MEXICO CITY (Reuters) -The Tijuana Country Club and its 18-hole golf course, an oasis of swaying palms and manicured lawns in the crowded Mexican border city, is set for a radical makeover as a public park under a government plan to turn it over to the people.
Baja California state Governor Jaime Bonilla of the ruling party Morena has proposed to convert the club’s 120 acres (50 hectares) into a public recreational space for sports and culture, arguing that it is one of the few green areas in Tijuana that can be redeveloped for that purpose, in a city with few parks.
“Studies have shown that what we need for Tijuana is an area that would raise the standard of living,” said Amador Rodriguez, the secretary general of Baja California, in an interview on Monday.
Predating U.S. tourist hotspot Las Vegas, the elegant Agua Caliente hotel, golf course, horse racetrack and casino complex was founded in the 1920s and originally served rich Americans slipping over the border for fun in the prohibition era when the liquor trade was banned in the United States.
Famous visitors included Hollywood stars and, apocryphally, gangster Al Capone, while in recent decades the club became known as a hangout for Tijuana’s political and economic elite.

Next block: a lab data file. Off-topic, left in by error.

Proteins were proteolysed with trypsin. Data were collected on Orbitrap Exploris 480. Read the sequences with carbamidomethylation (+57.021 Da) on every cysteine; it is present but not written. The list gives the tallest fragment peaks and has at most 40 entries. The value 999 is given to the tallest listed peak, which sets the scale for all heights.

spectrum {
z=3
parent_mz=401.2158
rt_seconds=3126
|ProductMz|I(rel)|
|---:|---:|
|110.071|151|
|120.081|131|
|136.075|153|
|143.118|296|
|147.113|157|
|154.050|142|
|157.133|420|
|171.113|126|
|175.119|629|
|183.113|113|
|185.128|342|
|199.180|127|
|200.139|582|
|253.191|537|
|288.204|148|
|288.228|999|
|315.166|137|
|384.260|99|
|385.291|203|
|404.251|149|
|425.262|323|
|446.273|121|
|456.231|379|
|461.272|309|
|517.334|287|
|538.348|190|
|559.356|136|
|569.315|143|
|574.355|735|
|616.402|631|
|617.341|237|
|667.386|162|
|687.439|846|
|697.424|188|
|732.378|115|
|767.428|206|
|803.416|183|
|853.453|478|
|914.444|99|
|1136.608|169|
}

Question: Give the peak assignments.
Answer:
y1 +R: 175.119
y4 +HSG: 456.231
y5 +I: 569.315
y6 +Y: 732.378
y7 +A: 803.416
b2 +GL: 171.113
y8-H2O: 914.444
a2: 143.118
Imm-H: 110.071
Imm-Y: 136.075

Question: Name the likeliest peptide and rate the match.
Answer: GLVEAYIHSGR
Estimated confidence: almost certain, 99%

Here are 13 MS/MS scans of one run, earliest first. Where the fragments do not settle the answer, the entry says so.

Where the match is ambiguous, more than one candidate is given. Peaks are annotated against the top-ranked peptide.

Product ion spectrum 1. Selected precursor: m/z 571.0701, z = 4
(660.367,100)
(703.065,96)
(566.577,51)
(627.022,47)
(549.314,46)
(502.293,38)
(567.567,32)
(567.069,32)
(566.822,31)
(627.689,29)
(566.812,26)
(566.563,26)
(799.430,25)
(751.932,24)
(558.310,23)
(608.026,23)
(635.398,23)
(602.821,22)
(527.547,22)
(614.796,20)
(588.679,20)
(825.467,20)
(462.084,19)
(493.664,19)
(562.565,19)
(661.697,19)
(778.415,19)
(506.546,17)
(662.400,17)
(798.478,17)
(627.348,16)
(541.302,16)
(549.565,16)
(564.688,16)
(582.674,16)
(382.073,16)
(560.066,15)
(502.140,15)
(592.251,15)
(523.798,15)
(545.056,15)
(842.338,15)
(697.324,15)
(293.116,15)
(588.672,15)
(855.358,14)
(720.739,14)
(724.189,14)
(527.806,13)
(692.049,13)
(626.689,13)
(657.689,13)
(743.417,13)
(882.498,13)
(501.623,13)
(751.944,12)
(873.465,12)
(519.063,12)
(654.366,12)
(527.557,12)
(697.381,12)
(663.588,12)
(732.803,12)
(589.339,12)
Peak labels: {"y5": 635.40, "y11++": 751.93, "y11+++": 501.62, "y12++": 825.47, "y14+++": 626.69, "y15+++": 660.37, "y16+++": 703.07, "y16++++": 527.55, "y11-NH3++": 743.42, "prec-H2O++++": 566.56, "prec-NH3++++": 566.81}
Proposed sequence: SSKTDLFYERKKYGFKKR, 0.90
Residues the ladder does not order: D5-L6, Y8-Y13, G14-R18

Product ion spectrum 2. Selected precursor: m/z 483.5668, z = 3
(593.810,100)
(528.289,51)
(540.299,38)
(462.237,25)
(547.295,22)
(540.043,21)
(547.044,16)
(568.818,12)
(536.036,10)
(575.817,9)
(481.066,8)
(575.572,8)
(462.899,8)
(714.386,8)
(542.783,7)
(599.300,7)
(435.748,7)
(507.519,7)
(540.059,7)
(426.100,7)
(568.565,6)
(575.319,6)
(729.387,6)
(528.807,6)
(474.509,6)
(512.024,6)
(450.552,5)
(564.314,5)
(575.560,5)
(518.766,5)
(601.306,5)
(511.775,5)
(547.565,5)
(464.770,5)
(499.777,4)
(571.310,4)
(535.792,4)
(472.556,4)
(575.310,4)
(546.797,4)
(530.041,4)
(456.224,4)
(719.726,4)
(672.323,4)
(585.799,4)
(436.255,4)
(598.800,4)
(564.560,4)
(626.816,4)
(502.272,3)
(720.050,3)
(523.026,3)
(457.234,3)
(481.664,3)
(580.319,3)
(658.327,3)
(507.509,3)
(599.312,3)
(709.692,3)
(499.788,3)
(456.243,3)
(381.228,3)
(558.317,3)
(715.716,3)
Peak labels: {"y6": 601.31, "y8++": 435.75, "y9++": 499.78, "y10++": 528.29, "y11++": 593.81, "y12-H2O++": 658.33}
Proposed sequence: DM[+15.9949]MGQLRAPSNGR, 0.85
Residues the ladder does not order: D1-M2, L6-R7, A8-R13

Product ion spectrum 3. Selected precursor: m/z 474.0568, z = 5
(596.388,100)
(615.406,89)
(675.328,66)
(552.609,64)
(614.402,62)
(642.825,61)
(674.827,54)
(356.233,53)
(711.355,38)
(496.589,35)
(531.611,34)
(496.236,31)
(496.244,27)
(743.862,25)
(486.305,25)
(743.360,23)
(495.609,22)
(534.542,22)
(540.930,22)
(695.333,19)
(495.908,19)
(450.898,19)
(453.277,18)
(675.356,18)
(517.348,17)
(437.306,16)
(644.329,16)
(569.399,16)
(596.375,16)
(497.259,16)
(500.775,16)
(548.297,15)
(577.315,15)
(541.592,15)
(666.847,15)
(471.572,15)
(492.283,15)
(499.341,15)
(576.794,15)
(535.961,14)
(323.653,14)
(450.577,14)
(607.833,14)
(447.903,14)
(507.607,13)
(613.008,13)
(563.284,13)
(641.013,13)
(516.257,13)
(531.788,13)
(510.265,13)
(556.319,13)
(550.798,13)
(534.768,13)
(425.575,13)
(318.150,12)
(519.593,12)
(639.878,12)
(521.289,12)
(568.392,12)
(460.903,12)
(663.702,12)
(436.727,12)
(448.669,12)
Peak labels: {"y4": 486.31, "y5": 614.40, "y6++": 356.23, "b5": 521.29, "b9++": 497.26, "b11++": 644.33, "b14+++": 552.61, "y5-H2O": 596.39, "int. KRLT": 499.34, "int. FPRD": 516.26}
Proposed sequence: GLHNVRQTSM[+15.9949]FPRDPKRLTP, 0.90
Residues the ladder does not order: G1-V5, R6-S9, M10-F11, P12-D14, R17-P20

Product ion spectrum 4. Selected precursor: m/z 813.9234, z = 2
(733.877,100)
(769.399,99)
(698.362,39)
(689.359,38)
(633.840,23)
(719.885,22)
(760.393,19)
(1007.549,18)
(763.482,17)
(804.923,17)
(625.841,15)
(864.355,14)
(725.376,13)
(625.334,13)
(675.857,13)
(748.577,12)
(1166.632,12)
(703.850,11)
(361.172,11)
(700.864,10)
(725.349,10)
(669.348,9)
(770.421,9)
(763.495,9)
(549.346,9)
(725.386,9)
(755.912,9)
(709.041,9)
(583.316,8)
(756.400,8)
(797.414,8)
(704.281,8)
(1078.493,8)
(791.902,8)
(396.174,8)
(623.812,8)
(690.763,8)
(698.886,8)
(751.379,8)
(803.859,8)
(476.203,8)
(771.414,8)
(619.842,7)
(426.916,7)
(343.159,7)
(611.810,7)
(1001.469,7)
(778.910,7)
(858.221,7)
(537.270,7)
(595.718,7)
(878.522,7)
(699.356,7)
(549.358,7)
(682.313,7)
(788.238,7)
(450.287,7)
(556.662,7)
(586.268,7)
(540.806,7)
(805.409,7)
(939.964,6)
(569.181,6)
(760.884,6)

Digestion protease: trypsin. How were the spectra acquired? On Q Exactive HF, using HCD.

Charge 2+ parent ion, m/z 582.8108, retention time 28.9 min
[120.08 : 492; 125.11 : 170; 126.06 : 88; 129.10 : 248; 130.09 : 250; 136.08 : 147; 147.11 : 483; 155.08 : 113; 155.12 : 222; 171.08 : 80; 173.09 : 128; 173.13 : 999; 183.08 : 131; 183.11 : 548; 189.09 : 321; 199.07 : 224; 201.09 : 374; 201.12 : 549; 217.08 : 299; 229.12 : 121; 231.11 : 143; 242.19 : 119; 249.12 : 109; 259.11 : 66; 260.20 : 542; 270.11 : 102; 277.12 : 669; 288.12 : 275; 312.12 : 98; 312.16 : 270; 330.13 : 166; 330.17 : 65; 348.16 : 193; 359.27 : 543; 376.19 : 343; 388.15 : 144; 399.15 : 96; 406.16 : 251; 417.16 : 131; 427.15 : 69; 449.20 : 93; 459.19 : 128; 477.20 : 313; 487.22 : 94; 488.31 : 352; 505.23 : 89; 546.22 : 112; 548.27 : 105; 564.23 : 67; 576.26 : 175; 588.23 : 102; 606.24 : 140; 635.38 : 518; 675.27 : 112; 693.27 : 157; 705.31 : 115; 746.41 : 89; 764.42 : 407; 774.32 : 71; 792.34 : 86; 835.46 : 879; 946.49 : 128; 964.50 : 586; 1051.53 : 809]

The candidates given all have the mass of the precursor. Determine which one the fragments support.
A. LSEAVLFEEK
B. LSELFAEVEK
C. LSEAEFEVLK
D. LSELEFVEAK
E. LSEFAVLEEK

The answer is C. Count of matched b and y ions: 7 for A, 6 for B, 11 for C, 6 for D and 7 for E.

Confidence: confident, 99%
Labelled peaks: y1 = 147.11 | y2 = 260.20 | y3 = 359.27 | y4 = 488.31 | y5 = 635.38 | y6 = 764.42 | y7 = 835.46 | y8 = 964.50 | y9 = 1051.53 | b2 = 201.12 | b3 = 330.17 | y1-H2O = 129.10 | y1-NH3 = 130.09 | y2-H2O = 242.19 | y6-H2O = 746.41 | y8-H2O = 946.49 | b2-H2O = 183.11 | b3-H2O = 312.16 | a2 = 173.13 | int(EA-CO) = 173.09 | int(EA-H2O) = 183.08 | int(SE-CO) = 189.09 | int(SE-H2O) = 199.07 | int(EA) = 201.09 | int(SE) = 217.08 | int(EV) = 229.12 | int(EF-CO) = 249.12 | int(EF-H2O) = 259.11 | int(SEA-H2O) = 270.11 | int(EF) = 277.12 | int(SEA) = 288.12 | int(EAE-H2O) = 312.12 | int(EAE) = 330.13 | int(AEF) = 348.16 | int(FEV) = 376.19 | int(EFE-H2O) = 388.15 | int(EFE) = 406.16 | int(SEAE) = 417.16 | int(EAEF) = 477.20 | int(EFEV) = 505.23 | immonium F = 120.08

Parts of it, including the golf course, later became today’s Club Campestre, or country club.
In 2018, PGA Tour-affiliated golf returned to the legendary course, for the first time in more than half a century.
The property’s ownership has been in dispute for decades, with the government saying it was not properly transferred to new owners in 1969, after the deaths of two joint owners. Club members say the property is registered as belonging to “Club Campestre Tijuana.”
Rodriguez said that if there was no challenge to the project, “the expropriation will be decreed in 15 days” and whoever is recognized as the owner by courts will receive more than 1.2 billion pesos ($60.6 million) over two years.
The governor’s proposal comes ahead of mid-term elections on June 6, including for state governor. In a city with few public spaces, some of the world’s highest levels of crime, and a wide gap between rich and poor, the idea has caused ripples among voters.
The expropriation plan was made public through the state government’s official newspaper last week.
President Andres Manuel Lopez Obrador, who is seeking to address economic inequality in Mexico but has stopped short of expropriations or nationalizations, on Tuesday told reporters he was looking into the matter.
Adolfo Solis, a lawyer for members of the club, warned that expropriation would set a dangerous precedent, calling property one of the most important rights to be upheld.
“Any opponent, any journalist or any official, any group that is not aligned with the government, could simply have their property removed,” Solis said.
“This debate is going to be won in the courts,” he added.
($1 = 19.8010 Mexican pesos)
(Reporting by Lizbeth Diaz; Writing by Stefanie Eschenbacher; Editing by Aurora Ellis and Rosalba O’Brien)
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